A Slave Crosses A Nation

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In 1804 the Lewis and Clark Expedition left the civilized world, Missouri, to begin an enormous trek west as they followed the Missouri River. They would cross the entire westward portion of the newly acquired land until they reached the Pacific Ocean.

Setting out in three boats, a fifty-five foot long keelboat and two pirogues, William Clark and Meriwether Lewis’ party consisted of forty-five men. Various white nationalities represented in this group totaled forty-four paid hands who had volunteered to be included in this adventure.

Alone in representing the African Americans was a slave, York, who of course had no say as to whether he cared to risk his life exploring a new nation. York was the slave of William Clark who always referred to the Black as his servant.

Undoubtedly, York did his share of the work as the party progressed upriver. One notation in a journal of the trip mentions York swimming across the river to collect greens and cress when many of the men were suffering from dysentery.

By October they had reached the first occupied Arikara village. Lewis and Clark met in council with these Indians for two days, telling the Indians about the new government and seeking advise on the rest of the route they must take. The Arikara, unlike the Sioux who had already been encountered, were willing to be friendly with the whites. They were glad to help with the planning of the further route as far as they knew. However, their interest was soon diverted from that of advisors to that of curios inquisitors. The source of their diverted attention was none other than Clark’s slave, York. These Indians had seen red men, of course, and they had met white men just as they now were doing. But they had never seen a man whose skin, from head to toe and without being painted so, was Black! And York made the most of the situation.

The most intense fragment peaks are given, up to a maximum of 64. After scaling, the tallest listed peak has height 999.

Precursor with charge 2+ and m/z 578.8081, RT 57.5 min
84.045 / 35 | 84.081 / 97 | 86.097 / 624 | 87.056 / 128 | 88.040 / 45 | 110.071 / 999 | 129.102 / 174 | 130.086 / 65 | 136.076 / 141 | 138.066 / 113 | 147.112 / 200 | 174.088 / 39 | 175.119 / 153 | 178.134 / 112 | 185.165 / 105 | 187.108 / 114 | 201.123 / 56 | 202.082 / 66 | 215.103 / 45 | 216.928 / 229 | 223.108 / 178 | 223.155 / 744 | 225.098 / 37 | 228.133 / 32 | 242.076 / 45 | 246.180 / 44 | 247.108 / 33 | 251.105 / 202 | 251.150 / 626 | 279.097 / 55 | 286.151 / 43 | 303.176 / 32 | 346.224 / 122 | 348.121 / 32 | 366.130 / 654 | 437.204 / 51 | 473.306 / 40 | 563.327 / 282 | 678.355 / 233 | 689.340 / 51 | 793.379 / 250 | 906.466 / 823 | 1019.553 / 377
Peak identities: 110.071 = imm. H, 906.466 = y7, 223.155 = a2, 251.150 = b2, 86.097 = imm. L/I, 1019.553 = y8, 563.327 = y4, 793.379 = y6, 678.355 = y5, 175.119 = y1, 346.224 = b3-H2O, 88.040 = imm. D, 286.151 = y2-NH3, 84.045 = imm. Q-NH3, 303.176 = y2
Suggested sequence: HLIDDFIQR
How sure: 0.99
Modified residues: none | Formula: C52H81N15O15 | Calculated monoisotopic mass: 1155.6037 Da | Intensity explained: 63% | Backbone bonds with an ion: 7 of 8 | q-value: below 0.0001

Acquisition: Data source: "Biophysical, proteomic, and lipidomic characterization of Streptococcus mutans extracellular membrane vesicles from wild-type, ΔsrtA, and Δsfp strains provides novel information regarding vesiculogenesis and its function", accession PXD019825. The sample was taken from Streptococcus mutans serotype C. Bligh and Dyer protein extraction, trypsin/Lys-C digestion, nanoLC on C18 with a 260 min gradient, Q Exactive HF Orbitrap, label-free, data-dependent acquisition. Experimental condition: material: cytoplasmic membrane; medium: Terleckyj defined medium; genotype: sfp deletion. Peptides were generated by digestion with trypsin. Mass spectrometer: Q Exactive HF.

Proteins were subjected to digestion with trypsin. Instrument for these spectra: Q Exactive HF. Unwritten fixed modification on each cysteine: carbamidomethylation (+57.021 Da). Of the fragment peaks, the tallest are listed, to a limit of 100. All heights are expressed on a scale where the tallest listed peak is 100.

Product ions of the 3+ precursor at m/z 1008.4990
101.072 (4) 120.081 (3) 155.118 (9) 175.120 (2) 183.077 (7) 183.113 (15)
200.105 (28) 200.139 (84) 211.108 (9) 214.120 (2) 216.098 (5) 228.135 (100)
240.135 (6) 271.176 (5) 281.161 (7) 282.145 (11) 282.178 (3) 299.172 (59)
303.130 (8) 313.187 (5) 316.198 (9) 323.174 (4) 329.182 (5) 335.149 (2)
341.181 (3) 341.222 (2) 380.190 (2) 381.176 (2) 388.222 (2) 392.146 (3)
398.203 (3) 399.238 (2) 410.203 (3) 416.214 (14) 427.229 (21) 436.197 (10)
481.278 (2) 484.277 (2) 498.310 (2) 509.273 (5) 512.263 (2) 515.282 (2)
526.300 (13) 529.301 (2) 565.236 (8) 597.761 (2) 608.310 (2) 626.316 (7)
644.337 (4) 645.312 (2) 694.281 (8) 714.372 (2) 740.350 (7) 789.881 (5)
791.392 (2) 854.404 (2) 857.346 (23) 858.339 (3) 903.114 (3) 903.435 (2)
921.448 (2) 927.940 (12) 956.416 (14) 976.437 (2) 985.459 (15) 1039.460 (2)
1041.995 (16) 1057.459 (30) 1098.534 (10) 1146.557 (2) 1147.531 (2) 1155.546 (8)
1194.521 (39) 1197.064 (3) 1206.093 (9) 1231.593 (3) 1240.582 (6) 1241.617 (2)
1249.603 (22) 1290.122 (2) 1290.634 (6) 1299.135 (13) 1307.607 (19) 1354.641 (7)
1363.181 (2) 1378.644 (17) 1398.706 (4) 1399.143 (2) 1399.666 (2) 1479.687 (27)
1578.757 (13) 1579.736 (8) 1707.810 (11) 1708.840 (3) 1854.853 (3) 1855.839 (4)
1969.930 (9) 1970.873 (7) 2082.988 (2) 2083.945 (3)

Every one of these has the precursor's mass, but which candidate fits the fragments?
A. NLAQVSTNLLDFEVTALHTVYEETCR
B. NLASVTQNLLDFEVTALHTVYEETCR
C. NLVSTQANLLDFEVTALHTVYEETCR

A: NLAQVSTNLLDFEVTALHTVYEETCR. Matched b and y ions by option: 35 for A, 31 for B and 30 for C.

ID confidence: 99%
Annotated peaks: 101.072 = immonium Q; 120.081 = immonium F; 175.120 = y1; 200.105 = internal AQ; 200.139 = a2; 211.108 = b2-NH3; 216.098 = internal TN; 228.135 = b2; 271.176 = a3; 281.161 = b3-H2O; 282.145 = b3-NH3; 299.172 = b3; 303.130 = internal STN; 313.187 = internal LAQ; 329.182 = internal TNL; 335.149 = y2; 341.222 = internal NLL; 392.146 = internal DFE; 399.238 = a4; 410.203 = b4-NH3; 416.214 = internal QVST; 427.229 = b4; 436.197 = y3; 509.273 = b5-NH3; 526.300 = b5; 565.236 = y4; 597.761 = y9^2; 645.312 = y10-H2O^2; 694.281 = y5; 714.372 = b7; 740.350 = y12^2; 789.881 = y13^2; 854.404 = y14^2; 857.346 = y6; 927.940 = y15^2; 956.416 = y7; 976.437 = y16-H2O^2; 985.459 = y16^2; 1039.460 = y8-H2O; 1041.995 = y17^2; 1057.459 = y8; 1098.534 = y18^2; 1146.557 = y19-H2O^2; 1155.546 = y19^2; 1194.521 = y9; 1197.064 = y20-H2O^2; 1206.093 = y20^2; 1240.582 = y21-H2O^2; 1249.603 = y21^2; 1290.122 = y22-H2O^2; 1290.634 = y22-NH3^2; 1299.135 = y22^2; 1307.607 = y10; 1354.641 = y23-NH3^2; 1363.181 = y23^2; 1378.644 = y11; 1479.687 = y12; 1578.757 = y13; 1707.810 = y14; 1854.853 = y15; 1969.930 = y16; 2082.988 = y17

York entertained the Indians with feats of strength. He told them how he had once been a wild animal and ate people until he was caught and tamed by Clark. York’s master made note of York’s antics and yarning in his journal with:

“Those Indians wer much astonished at my Servent, they never Saw a black man before, all flocked around him and examind him from top to toe, he Carried on the joke and made himself more turribal than we wished him to doe.”

By Christmas the party had reached the Mandan village. On New Year’s Day several of the expedition’s men celebrated the occasion with the Indians, bringing with them a fiddle, a tambourine, and a horn. While celebrating, Clark “ordered” York to dance for them. Whether or not York wished to do so isn’t mentioned in Clark’s notes, but perhaps, in light of the slave’s earlier antics, he may have enjoyed the dancing.

On November 18, 1805, the slave York was amongst the group of Lewis and Clark’s men who camped on the shores of the Pacific Ocean. I can not help but wonder if York, at this time, thought of another ocean, one that his own ancestors had crossed aboard slave ships, bucking and grinding its way to the land of the free.

One year later, on November 5, 1806, the Columbian Centinel of Boston, Massachusetts announced, on a back page, that the Corps of Discovery was home.

There are conflicting stories about York’s future adventures. Clark did, in time, free York and set him up in the freight-hauling business with a wagon and six horses. But York’s good fortune was not to last. After two of his horses died he sold the others and went to work for wages. It seems that Clark believed, but was uncertain, that York had died of cholera in Tennessee. York was supposedly on his way back, at the time, to enter his old master’s service.

There is, however, a tale of a Negro living amongst the Crow Indians, in 1832, who claimed to have come to the country with Lewis and Clark. It was said that he was a chief, had four wives, and was treated with much respect by the Indians. Strange, but this tale also, except for the part about coming west with Lewis and Clark, is very similar to the claims made by the Black Mountain Man James Beckwourth. But who knows for sure? It would be wonderful to believe that York lived out his final days in such a free and friendly environment.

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